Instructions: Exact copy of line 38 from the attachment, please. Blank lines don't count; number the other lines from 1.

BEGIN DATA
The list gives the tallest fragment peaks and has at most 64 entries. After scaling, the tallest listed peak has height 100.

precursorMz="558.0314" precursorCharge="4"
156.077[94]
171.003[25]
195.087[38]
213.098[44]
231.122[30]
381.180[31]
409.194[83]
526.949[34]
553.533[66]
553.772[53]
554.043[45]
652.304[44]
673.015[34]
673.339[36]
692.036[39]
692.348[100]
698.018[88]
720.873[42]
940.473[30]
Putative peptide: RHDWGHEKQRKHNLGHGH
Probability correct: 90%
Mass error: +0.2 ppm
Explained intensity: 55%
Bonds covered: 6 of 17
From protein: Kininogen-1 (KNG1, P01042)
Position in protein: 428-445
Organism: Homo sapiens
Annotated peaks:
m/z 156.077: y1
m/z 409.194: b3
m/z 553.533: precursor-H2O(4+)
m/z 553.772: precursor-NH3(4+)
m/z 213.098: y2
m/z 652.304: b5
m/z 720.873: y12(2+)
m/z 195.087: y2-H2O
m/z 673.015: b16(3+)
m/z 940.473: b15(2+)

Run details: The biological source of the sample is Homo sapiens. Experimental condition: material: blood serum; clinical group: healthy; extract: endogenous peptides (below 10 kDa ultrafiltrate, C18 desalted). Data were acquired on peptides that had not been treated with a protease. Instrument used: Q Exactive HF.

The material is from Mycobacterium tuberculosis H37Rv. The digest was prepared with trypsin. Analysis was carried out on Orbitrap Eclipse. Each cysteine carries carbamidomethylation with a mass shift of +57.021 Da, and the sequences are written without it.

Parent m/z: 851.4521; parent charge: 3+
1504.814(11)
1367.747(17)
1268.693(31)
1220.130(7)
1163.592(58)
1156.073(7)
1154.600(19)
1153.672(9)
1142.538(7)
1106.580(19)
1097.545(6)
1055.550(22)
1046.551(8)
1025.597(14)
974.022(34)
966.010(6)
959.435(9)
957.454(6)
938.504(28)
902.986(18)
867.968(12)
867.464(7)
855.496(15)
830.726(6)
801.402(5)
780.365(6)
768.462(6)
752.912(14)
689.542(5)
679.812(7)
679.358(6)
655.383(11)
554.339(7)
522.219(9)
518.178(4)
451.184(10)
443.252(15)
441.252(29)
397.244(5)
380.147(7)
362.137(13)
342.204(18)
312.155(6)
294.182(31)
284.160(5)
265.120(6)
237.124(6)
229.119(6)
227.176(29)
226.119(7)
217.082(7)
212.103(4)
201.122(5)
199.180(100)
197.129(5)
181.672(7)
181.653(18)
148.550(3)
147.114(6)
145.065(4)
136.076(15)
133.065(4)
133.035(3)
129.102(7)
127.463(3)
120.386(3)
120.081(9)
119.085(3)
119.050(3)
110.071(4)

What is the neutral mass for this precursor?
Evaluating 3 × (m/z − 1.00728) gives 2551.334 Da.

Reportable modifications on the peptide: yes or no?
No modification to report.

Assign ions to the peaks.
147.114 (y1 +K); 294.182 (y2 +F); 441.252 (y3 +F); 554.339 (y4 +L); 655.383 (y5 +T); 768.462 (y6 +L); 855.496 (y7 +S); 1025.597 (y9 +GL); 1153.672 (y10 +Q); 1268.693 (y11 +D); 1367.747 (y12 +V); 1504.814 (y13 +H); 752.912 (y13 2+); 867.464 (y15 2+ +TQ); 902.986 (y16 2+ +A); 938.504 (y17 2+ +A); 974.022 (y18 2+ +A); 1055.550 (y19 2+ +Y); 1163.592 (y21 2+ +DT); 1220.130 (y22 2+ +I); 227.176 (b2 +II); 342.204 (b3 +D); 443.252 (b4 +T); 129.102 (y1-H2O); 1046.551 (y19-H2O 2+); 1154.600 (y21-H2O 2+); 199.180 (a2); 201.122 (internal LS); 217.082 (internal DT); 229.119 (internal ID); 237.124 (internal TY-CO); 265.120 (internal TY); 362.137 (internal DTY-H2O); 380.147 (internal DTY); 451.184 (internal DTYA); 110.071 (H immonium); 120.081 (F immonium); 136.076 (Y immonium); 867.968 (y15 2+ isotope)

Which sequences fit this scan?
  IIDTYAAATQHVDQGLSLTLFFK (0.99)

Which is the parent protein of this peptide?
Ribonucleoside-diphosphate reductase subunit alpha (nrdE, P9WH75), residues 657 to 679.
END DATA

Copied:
m/z 195.087: y2-H2O